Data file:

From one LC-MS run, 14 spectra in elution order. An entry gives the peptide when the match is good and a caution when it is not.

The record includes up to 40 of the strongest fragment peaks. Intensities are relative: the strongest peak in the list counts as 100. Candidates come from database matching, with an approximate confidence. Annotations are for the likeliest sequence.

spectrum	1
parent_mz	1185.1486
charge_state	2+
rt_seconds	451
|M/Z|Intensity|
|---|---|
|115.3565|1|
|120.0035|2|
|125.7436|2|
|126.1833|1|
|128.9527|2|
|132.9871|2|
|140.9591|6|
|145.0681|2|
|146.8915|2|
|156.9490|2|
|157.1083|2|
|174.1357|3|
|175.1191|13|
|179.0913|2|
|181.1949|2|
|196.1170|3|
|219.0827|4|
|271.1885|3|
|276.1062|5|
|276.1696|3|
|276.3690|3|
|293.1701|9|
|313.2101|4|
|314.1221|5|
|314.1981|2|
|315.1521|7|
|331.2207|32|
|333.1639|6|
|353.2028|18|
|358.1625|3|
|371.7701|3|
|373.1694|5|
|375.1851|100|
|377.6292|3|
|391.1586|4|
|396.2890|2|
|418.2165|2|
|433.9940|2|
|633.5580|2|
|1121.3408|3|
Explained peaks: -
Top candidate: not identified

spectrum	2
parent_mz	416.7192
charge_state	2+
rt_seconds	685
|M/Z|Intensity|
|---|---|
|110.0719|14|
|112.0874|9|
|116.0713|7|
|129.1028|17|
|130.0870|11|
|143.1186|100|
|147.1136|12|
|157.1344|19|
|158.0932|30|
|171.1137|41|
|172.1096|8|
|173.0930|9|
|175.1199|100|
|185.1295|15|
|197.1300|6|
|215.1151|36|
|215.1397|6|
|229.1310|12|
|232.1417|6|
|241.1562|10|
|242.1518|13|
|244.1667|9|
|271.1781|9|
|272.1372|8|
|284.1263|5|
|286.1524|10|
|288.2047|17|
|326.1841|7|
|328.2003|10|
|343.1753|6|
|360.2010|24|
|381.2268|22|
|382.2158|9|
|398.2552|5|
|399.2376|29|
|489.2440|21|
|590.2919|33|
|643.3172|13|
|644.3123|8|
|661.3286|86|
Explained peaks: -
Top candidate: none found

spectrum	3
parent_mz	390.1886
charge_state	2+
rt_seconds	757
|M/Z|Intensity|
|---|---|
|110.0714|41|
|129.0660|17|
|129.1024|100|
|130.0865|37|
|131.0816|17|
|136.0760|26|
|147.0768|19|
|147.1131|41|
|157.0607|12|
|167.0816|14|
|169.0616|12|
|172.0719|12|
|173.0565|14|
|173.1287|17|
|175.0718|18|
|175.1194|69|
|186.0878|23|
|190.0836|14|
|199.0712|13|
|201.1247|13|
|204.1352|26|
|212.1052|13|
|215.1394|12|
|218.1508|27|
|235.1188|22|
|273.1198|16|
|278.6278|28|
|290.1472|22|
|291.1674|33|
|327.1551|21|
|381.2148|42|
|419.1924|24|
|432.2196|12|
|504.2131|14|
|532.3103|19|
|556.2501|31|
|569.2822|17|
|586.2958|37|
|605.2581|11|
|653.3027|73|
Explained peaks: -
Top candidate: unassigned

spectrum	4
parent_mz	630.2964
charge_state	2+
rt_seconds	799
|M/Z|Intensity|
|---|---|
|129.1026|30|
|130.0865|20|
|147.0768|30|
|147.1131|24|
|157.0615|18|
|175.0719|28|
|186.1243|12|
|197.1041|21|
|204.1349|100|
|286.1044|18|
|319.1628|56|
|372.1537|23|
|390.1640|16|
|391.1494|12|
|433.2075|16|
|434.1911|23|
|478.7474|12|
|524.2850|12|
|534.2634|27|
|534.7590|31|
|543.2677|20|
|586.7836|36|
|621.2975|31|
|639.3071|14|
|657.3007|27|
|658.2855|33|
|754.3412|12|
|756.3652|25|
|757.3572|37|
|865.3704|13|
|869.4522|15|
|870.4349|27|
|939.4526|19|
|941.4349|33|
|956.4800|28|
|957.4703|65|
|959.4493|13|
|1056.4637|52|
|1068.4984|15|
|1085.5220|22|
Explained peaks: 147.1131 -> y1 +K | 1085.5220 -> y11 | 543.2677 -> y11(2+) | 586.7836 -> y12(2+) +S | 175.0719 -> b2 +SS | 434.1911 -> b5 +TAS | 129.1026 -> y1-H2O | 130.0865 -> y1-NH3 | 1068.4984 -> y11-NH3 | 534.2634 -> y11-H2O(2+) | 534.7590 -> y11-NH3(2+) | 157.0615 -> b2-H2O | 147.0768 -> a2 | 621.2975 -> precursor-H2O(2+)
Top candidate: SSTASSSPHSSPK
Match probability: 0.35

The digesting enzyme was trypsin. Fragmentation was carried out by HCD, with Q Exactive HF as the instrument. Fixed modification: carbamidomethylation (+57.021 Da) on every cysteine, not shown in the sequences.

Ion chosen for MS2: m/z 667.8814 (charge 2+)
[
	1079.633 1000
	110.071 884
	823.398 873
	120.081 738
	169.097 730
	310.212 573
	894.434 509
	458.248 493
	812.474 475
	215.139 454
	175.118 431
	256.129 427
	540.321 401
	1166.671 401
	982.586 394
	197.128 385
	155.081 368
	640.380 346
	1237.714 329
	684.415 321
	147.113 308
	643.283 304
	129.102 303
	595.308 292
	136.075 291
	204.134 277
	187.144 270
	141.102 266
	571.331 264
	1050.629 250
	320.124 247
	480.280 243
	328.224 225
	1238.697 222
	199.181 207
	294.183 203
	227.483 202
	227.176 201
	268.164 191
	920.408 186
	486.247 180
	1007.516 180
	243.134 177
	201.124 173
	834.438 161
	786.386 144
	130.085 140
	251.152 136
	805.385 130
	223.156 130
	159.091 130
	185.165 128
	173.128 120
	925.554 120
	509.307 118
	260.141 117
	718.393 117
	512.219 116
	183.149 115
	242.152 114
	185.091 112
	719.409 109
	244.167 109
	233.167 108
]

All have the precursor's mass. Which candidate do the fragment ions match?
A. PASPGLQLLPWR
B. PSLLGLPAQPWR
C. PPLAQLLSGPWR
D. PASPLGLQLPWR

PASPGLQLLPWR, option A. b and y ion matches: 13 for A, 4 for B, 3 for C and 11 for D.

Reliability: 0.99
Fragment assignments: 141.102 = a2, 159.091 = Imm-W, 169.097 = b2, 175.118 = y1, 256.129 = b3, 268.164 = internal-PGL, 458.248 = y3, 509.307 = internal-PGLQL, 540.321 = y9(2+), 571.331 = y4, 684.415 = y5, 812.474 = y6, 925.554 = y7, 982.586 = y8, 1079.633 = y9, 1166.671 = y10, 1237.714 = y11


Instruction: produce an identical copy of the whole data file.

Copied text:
From one LC-MS run, 14 spectra in elution order. An entry gives the peptide when the match is good and a caution when it is not.

The record includes up to 40 of the strongest fragment peaks. Intensities are relative: the strongest peak in the list counts as 100. Candidates come from database matching, with an approximate confidence. Annotations are for the likeliest sequence.

spectrum	1
parent_mz	1185.1486
charge_state	2+
rt_seconds	451
|M/Z|Intensity|
|---|---|
|115.3565|1|
|120.0035|2|
|125.7436|2|
|126.1833|1|
|128.9527|2|
|132.9871|2|
|140.9591|6|
|145.0681|2|
|146.8915|2|
|156.9490|2|
|157.1083|2|
|174.1357|3|
|175.1191|13|
|179.0913|2|
|181.1949|2|
|196.1170|3|
|219.0827|4|
|271.1885|3|
|276.1062|5|
|276.1696|3|
|276.3690|3|
|293.1701|9|
|313.2101|4|
|314.1221|5|
|314.1981|2|
|315.1521|7|
|331.2207|32|
|333.1639|6|
|353.2028|18|
|358.1625|3|
|371.7701|3|
|373.1694|5|
|375.1851|100|
|377.6292|3|
|391.1586|4|
|396.2890|2|
|418.2165|2|
|433.9940|2|
|633.5580|2|
|1121.3408|3|
Explained peaks: -
Top candidate: not identified

spectrum	2
parent_mz	416.7192
charge_state	2+
rt_seconds	685
|M/Z|Intensity|
|---|---|
|110.0719|14|
|112.0874|9|
|116.0713|7|
|129.1028|17|
|130.0870|11|
|143.1186|100|
|147.1136|12|
|157.1344|19|
|158.0932|30|
|171.1137|41|
|172.1096|8|
|173.0930|9|
|175.1199|100|
|185.1295|15|
|197.1300|6|
|215.1151|36|
|215.1397|6|
|229.1310|12|
|232.1417|6|
|241.1562|10|
|242.1518|13|
|244.1667|9|
|271.1781|9|
|272.1372|8|
|284.1263|5|
|286.1524|10|
|288.2047|17|
|326.1841|7|
|328.2003|10|
|343.1753|6|
|360.2010|24|
|381.2268|22|
|382.2158|9|
|398.2552|5|
|399.2376|29|
|489.2440|21|
|590.2919|33|
|643.3172|13|
|644.3123|8|
|661.3286|86|
Explained peaks: -
Top candidate: none found

spectrum	3
parent_mz	390.1886
charge_state	2+
rt_seconds	757
|M/Z|Intensity|
|---|---|
|110.0714|41|
|129.0660|17|
|129.1024|100|
|130.0865|37|
|131.0816|17|
|136.0760|26|
|147.0768|19|
|147.1131|41|
|157.0607|12|
|167.0816|14|
|169.0616|12|
|172.0719|12|
|173.0565|14|
|173.1287|17|
|175.0718|18|
|175.1194|69|
|186.0878|23|
|190.0836|14|
|199.0712|13|
|201.1247|13|
|204.1352|26|
|212.1052|13|
|215.1394|12|
|218.1508|27|
|235.1188|22|
|273.1198|16|
|278.6278|28|
|290.1472|22|
|291.1674|33|
|327.1551|21|
|381.2148|42|
|419.1924|24|
|432.2196|12|
|504.2131|14|
|532.3103|19|
|556.2501|31|
|569.2822|17|
|586.2958|37|
|605.2581|11|
|653.3027|73|
Explained peaks: -
Top candidate: unassigned

spectrum	4
parent_mz	630.2964
charge_state	2+
rt_seconds	799
|M/Z|Intensity|
|---|---|
|129.1026|30|
|130.0865|20|
|147.0768|30|
|147.1131|24|
|157.0615|18|
|175.0719|28|
|186.1243|12|
|197.1041|21|
|204.1349|100|
|286.1044|18|
|319.1628|56|
|372.1537|23|
|390.1640|16|
|391.1494|12|
|433.2075|16|
|434.1911|23|
|478.7474|12|
|524.2850|12|
|534.2634|27|
|534.7590|31|
|543.2677|20|
|586.7836|36|
|621.2975|31|
|639.3071|14|
|657.3007|27|
|658.2855|33|
|754.3412|12|
|756.3652|25|
|757.3572|37|
|865.3704|13|
|869.4522|15|
|870.4349|27|
|939.4526|19|
|941.4349|33|
|956.4800|28|
|957.4703|65|
|959.4493|13|
|1056.4637|52|
|1068.4984|15|
|1085.5220|22|
Explained peaks: 147.1131 -> y1 +K | 1085.5220 -> y11 | 543.2677 -> y11(2+) | 586.7836 -> y12(2+) +S | 175.0719 -> b2 +SS | 434.1911 -> b5 +TAS | 129.1026 -> y1-H2O | 130.0865 -> y1-NH3 | 1068.4984 -> y11-NH3 | 534.2634 -> y11-H2O(2+) | 534.7590 -> y11-NH3(2+) | 157.0615 -> b2-H2O | 147.0768 -> a2 | 621.2975 -> precursor-H2O(2+)
Top candidate: SSTASSSPHSSPK
Match probability: 0.35

The digesting enzyme was trypsin. Fragmentation was carried out by HCD, with Q Exactive HF as the instrument. Fixed modification: carbamidomethylation (+57.021 Da) on every cysteine, not shown in the sequences.

Ion chosen for MS2: m/z 667.8814 (charge 2+)
[
	1079.633 1000
	110.071 884
	823.398 873
	120.081 738
	169.097 730
	310.212 573
	894.434 509
	458.248 493
	812.474 475
	215.139 454
	175.118 431
	256.129 427
	540.321 401
	1166.671 401
	982.586 394
	197.128 385
	155.081 368
	640.380 346
	1237.714 329
	684.415 321
	147.113 308
	643.283 304
	129.102 303
	595.308 292
	136.075 291
	204.134 277
	187.144 270
	141.102 266
	571.331 264
	1050.629 250
	320.124 247
	480.280 243
	328.224 225
	1238.697 222
	199.181 207
	294.183 203
	227.483 202
	227.176 201
	268.164 191
	920.408 186
	486.247 180
	1007.516 180
	243.134 177
	201.124 173
	834.438 161
	786.386 144
	130.085 140
	251.152 136
	805.385 130
	223.156 130
	159.091 130
	185.165 128
	173.128 120
	925.554 120
	509.307 118
	260.141 117
	718.393 117
	512.219 116
	183.149 115
	242.152 114
	185.091 112
	719.409 109
	244.167 109
	233.167 108
]

All have the precursor's mass. Which candidate do the fragment ions match?
A. PASPGLQLLPWR
B. PSLLGLPAQPWR
C. PPLAQLLSGPWR
D. PASPLGLQLPWR

PASPGLQLLPWR, option A. b and y ion matches: 13 for A, 4 for B, 3 for C and 11 for D.

Reliability: 0.99
Fragment assignments: 141.102 = a2, 159.091 = Imm-W, 169.097 = b2, 175.118 = y1, 256.129 = b3, 268.164 = internal-PGL, 458.248 = y3, 509.307 = internal-PGLQL, 540.321 = y9(2+), 571.331 = y4, 684.415 = y5, 812.474 = y6, 925.554 = y7, 982.586 = y8, 1079.633 = y9, 1166.671 = y10, 1237.714 = y11